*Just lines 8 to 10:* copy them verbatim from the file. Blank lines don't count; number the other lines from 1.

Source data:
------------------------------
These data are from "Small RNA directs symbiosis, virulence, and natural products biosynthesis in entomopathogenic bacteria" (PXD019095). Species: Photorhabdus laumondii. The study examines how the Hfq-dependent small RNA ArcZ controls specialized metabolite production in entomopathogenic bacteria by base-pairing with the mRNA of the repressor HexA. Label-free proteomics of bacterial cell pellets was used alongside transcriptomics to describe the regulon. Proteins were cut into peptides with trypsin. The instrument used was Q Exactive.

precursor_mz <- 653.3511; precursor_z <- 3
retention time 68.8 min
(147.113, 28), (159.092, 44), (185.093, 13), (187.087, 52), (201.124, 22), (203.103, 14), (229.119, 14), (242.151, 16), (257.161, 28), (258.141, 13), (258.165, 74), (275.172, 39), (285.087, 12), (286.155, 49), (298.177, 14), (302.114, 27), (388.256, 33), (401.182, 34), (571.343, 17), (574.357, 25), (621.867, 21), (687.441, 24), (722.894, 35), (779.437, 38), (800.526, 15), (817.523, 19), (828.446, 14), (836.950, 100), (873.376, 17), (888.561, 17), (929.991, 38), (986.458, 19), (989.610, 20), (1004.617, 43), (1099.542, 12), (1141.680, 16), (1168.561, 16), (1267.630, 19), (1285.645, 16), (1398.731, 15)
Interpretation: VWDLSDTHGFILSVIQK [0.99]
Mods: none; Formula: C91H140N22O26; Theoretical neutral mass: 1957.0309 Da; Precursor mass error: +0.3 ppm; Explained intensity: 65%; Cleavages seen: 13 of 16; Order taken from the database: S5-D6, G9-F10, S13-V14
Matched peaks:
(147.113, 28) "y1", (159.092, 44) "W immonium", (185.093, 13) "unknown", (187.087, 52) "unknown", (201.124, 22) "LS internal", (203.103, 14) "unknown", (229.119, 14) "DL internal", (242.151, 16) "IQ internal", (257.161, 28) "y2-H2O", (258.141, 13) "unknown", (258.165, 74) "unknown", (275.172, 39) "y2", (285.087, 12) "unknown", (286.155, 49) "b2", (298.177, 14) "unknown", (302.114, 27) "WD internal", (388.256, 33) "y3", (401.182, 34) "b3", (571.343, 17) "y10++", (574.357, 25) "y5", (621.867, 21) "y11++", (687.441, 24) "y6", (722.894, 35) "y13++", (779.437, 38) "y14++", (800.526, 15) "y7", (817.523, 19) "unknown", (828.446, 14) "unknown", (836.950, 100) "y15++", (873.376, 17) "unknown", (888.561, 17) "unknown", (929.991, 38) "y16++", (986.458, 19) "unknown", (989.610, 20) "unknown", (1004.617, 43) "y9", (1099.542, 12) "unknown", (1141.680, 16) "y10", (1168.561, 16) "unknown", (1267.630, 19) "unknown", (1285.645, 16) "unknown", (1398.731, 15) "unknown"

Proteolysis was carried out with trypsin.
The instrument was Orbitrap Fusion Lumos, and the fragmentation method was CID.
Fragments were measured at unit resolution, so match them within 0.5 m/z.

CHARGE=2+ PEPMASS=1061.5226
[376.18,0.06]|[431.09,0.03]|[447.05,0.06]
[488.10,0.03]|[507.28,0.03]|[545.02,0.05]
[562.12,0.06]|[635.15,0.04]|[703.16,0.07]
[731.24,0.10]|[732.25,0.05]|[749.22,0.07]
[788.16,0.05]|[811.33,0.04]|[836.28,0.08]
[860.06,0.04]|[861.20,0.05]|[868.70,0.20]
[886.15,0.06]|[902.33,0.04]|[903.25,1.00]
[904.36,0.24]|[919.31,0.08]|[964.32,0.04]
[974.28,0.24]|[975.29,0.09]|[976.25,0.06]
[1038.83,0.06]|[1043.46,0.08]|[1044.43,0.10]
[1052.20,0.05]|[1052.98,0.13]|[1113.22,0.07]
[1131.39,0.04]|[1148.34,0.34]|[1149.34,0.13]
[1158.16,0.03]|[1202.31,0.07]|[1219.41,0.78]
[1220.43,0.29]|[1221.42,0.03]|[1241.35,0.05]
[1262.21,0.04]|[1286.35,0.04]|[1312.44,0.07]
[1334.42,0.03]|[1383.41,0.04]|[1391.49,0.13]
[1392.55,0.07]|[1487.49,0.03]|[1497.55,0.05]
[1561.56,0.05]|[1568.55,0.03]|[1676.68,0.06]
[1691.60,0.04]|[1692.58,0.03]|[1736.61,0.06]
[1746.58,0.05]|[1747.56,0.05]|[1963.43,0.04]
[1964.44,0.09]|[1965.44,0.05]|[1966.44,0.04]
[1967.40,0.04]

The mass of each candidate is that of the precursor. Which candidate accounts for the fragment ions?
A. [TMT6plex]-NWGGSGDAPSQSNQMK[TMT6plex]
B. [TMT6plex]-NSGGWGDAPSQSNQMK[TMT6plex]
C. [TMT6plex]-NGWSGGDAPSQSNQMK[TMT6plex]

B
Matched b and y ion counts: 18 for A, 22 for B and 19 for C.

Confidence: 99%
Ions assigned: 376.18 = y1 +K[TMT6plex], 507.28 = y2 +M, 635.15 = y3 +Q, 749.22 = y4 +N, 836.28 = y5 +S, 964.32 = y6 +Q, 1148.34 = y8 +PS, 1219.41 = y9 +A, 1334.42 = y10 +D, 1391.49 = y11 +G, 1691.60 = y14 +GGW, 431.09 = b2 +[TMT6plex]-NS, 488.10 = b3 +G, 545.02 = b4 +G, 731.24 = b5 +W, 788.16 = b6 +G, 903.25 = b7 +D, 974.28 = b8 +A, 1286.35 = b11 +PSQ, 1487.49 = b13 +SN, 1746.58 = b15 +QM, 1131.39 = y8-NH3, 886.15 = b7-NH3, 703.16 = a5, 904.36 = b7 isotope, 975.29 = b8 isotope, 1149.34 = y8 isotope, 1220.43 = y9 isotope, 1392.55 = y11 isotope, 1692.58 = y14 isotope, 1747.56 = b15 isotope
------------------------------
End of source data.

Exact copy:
(147.113, 28) "y1", (159.092, 44) "W immonium", (185.093, 13) "unknown", (187.087, 52) "unknown", (201.124, 22) "LS internal", (203.103, 14) "unknown", (229.119, 14) "DL internal", (242.151, 16) "IQ internal", (257.161, 28) "y2-H2O", (258.141, 13) "unknown", (258.165, 74) "unknown", (275.172, 39) "y2", (285.087, 12) "unknown", (286.155, 49) "b2", (298.177, 14) "unknown", (302.114, 27) "WD internal", (388.256, 33) "y3", (401.182, 34) "b3", (571.343, 17) "y10++", (574.357, 25) "y5", (621.867, 21) "y11++", (687.441, 24) "y6", (722.894, 35) "y13++", (779.437, 38) "y14++", (800.526, 15) "y7", (817.523, 19) "unknown", (828.446, 14) "unknown", (836.950, 100) "y15++", (873.376, 17) "unknown", (888.561, 17) "unknown", (929.991, 38) "y16++", (986.458, 19) "unknown", (989.610, 20) "unknown", (1004.617, 43) "y9", (1099.542, 12) "unknown", (1141.680, 16) "y10", (1168.561, 16) "unknown", (1267.630, 19) "unknown", (1285.645, 16) "unknown", (1398.731, 15) "unknown"

Proteolysis was carried out with trypsin.
The instrument was Orbitrap Fusion Lumos, and the fragmentation method was CID.